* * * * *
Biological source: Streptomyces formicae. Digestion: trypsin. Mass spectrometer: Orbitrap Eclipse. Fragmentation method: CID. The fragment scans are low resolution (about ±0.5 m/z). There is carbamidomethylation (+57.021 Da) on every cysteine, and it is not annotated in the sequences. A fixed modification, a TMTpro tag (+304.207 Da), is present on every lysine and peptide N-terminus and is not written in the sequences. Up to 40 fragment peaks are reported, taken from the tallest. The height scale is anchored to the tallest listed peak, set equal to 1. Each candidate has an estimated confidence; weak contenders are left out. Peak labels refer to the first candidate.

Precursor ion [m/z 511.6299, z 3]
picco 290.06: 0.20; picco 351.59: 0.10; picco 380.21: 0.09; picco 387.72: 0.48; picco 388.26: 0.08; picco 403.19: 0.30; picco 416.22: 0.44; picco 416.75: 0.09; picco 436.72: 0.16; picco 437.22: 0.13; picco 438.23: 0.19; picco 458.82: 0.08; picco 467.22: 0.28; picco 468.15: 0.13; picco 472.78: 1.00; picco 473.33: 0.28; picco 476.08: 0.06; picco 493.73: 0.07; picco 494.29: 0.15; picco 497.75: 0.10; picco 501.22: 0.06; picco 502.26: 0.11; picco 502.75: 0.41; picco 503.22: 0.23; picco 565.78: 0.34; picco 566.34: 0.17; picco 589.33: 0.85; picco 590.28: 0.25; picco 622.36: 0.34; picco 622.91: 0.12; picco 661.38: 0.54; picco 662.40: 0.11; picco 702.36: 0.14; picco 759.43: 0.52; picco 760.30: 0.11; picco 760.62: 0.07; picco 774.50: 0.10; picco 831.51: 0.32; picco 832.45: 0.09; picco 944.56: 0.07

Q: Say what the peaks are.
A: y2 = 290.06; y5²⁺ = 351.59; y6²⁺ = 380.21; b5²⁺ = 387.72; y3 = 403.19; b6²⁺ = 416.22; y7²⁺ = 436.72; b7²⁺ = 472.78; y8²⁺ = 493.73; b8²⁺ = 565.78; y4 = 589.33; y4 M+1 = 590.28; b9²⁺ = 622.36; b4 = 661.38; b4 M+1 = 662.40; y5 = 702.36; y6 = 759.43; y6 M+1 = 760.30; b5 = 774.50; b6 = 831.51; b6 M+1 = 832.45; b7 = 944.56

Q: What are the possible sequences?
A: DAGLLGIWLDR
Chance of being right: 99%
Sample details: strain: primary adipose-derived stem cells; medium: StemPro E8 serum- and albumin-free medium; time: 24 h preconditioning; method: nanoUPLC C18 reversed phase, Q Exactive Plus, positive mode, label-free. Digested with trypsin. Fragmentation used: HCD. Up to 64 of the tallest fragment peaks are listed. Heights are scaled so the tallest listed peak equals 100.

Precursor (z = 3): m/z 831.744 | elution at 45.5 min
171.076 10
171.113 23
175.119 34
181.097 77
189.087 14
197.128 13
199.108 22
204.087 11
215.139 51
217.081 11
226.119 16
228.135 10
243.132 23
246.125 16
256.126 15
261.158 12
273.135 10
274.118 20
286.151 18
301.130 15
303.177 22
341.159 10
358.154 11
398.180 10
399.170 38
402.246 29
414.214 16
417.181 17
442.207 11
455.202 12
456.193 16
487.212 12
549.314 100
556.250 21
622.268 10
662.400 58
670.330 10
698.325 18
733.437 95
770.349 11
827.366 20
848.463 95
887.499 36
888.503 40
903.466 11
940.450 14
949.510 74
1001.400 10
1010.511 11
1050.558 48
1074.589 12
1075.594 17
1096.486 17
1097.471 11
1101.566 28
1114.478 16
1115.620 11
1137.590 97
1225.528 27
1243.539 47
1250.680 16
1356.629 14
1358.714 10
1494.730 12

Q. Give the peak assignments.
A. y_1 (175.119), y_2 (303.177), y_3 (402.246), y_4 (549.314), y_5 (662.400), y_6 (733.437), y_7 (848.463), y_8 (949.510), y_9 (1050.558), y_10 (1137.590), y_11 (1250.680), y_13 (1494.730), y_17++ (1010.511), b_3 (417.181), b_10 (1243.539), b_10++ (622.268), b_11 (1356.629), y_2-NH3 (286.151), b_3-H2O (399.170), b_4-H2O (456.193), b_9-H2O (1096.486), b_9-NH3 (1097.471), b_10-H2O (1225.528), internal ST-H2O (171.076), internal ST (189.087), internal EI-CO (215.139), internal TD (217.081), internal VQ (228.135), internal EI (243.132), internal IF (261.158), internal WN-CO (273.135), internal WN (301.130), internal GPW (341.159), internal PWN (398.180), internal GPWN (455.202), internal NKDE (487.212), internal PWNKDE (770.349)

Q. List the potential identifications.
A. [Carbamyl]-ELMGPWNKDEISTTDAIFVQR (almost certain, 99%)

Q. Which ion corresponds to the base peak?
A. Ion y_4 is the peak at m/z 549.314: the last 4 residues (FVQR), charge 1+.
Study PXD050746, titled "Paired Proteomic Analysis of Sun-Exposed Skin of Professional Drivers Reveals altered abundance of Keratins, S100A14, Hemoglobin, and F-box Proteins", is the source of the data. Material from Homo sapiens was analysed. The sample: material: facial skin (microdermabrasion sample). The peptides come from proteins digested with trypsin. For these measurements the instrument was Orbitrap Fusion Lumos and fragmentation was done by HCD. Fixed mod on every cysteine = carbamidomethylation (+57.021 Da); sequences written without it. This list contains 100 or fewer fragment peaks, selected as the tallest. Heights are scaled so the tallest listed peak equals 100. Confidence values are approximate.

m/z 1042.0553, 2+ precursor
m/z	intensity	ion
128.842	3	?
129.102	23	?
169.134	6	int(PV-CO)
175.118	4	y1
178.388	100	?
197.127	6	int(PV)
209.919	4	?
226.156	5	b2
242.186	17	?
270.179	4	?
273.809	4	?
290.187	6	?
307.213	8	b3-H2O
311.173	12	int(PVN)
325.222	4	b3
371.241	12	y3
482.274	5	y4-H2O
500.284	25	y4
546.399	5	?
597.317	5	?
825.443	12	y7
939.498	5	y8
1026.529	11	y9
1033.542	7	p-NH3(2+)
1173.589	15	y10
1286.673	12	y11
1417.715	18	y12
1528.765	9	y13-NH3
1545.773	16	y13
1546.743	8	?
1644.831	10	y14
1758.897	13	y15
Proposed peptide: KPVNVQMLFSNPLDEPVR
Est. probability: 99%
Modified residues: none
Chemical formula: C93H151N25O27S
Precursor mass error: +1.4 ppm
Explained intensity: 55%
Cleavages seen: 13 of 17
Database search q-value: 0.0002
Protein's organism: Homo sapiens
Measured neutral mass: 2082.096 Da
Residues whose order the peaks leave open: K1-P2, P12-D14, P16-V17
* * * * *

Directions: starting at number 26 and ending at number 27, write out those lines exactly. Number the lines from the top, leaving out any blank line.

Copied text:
261.158 12
273.135 10